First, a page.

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​​​DS4G Ion Thruster - HiPER Project

(image courtesy of ESA​ - European Space Agency[1])

The aim of the HiPER project was to define a roadmap for the future of electric propulsion.
Several missions are under study, including a Mars sample return mission, rendezvous with Near Earth Objects, building of infrastructure on the Moon-Earth L1 point and building of infrastructure on Mars. Different electric propulsion subsystems are under study for these missions including Magneto Plasma Dynamic Thrusters (MPDTs), Hall Effect Thrusters (HETs) and Gridded Ion Engines (GIEs). The University of Southampton and Mars Space Ltd are working on the design of GIEs and in particular of a new
concept of GIE called Dual Stage Gridded Ion Engine originally developed by the late D. G. Fearn based on a tetrode extraction system for high energy neutrals and ions used in tokamaks.

The DS4G (DS3G)

At the high end of the performance range of electric propulsion devices, analytical and numerical work is ongoing investigating the prototype design and the mission applications of a new type of Gridded Ion Engine (GIE), utilising 3 or 4 grids rather than the usual 2 or 3. Called Double-Stage 4-Grid (DS4G), this Ion Thruster was originally conceived by the late David G. Fearn built and tested by a team formed by ESA and the Australian National University for the first time at ESTEC in 2005. It can operate at much higher values of specific impulse (Isp ~ 10,000 s to 30,000 s) and power (hundreds of kW), but with lifetimes comparable to those of conventional GIEs, by separating ion extraction and acceleration, which in a conventional GIE are deeply interconnected, with an intrinsic compromise between maximum current density and Isp.​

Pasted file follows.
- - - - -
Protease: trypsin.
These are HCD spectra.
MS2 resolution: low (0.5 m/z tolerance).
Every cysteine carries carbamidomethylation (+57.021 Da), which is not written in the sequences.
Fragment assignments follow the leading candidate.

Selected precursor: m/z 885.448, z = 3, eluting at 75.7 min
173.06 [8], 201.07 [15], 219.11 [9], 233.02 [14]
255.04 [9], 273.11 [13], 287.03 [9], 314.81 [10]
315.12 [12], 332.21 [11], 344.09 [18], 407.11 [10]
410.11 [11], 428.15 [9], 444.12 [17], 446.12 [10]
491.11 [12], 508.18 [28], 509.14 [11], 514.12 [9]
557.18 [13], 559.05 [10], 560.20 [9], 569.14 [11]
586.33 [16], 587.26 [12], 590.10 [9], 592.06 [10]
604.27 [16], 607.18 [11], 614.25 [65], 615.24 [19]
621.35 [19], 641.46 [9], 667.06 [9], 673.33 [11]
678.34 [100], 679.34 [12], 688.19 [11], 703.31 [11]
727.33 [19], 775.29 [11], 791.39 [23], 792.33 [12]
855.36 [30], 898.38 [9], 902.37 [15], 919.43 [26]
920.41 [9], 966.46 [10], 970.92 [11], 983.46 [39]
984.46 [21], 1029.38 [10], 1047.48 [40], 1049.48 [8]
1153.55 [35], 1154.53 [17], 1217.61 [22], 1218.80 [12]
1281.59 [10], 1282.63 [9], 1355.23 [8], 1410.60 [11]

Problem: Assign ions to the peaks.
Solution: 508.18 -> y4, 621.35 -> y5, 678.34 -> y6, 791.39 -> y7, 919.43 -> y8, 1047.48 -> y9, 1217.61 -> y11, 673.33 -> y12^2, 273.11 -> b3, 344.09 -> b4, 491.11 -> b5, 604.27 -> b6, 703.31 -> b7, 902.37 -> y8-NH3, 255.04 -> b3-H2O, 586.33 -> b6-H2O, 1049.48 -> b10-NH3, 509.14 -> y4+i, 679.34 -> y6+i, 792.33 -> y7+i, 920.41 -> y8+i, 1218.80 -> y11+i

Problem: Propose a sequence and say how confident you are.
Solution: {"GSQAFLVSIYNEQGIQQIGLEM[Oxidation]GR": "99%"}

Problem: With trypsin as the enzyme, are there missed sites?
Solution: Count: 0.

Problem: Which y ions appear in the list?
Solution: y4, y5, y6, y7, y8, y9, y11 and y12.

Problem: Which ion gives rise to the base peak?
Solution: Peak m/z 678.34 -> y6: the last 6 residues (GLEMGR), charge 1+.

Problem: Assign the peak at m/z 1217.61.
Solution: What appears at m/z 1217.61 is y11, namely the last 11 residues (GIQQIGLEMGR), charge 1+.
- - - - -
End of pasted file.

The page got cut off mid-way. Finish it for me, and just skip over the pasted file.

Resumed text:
ds4g (1).png 

 Schematics of a dual-stage ion optics

Ion Optics numerical simulation and high-current HC modelling and design are among the current lines of research.


Beam ion density, Isp=10,000s. Arbitrary units

A study showed that the DS3G theoretically offers advantages over the conventional GIE in terms of thrust density if the voltage applied in the second stage is 0.6 times (or higher) the one in the first stage.


Dual-stage GIE Thrust per Area as a function of Acceleration Extraction Voltage Ration (normalized for the regular GIE)

​[1] Bramanti et al.,"The innovative Dual Stage 4 Grid Ion Thruster Concept – Theory and Experimental Results", IAC-06-C4.4.7, 2006.​